Meet the neighbours

 

“These are not weeds, they’re habitat.” – Rose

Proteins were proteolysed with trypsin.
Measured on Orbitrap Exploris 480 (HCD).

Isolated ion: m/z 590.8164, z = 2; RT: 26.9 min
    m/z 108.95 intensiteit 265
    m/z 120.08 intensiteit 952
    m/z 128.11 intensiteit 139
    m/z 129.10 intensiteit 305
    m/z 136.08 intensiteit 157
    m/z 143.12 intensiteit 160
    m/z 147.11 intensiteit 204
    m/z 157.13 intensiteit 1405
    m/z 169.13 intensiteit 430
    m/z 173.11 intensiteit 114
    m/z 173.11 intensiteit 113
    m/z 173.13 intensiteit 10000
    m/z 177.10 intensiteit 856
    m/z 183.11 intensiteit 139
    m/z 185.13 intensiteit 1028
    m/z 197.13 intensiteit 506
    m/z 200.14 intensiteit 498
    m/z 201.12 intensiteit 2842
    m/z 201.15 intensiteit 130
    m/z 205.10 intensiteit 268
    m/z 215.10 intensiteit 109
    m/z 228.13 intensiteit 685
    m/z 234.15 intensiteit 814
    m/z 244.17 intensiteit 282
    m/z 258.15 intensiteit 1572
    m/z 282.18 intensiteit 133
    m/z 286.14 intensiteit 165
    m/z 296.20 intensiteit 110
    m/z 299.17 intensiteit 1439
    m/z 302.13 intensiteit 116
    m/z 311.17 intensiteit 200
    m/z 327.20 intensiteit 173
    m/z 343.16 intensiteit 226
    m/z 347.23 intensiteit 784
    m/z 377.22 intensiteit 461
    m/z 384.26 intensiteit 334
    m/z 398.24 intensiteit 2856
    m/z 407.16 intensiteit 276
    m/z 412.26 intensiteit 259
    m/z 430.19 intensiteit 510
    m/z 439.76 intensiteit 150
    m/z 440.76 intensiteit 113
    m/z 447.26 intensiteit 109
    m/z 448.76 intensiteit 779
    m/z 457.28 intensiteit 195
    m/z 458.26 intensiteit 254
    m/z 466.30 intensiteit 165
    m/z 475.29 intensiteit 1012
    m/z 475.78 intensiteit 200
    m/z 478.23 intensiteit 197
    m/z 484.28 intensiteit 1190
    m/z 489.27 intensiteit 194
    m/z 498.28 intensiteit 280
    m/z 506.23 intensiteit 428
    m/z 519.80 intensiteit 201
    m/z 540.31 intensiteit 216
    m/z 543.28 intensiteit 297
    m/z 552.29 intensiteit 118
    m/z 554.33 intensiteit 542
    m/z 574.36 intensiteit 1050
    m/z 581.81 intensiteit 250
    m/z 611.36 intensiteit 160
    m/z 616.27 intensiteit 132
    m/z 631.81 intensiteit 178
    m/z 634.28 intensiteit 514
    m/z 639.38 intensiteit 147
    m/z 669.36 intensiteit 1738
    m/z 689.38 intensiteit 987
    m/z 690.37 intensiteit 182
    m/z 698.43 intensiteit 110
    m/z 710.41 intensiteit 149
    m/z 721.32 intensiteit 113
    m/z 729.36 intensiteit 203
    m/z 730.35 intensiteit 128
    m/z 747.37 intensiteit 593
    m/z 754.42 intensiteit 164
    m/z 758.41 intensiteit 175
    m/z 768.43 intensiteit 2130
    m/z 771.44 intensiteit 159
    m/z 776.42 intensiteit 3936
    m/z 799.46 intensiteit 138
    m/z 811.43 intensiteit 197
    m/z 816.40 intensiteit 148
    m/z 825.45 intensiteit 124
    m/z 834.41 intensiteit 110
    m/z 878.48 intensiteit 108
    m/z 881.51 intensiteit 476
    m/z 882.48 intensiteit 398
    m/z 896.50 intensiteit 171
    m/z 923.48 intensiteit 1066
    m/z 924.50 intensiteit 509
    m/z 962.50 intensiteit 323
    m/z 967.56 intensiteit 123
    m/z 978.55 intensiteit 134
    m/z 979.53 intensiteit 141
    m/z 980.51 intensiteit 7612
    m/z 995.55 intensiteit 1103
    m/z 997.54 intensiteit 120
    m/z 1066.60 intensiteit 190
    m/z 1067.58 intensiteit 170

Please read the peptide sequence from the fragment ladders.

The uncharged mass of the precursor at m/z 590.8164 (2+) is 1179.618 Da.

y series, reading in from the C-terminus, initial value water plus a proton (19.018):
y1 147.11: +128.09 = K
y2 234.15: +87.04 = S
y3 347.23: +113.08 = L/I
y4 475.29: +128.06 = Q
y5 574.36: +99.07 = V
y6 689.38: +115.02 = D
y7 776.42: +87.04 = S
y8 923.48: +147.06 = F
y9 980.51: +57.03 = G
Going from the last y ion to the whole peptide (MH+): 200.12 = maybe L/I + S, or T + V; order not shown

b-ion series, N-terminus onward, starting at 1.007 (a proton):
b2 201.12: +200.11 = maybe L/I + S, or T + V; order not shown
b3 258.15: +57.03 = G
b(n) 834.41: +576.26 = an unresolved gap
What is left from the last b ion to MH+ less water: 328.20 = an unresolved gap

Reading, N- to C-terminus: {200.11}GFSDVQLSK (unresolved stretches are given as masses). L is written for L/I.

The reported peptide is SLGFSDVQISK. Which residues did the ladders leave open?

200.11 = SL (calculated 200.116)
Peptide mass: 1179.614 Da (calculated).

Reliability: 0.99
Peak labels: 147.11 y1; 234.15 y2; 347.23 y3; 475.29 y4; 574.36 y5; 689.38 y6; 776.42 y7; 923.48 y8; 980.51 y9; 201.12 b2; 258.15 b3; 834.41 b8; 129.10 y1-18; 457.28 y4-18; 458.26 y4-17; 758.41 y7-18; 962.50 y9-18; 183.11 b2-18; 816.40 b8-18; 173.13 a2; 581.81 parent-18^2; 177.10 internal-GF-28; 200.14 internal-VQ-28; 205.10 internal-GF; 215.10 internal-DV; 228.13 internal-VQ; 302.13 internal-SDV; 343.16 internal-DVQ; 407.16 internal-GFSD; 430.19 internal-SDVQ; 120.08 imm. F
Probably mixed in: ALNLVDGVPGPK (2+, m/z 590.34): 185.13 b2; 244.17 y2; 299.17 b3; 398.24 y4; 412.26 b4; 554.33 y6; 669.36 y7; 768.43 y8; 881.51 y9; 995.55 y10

That’s Rose my friend,  rather than Francis Rose whose book “The Wildflower Key” goes with me on all my expeditions. With surgical skill she reorganised my prejudices and enabled me to see that these ‘pernicious weeds’, growing less than ten feet from the Potwell Inn allotment are a haven to wildlife of all kinds. Let’s start with the Ragwort (“Stinking Willie”), which carries the additional burden of being listed as poisonous to livestock and a favourite hate plant for lazy gardening journalists.  So dangerous, in fact that Norman Tebbit in his days of pomp wanted to force unemployed youths to uproot it as a form of community service. A typical example of the politician rising above the facts, because it’s likely that uprooting the plants would be more likely to spread them further.  Even HRH Prince Charles had a poke at them and wanted something to be done about it, as did Adam Henson of Countryfile fame.  Mercifully, the lineup of the outraged is such an offense to common sense I’m only hardened in my determination to leave it alone. It was the host plant for the first caterpillar I learned to identify when I was a child, when we would collect jam jars with a few stalks of the plant with their caterpilars and hope to see them hatch later as Cinnabar Moths. They are fantastic attractors of nectar loving insects and they look beautiful.  Yes they are poisonous to cattle – like many other plants – but cattle won’t eat them green, which is why you often see them standing tall in fields that are otherwise grazed flat. They are poisonous in hay admittedly, but that’s not an excuse to exterminate the species by dousing every field with agent orange.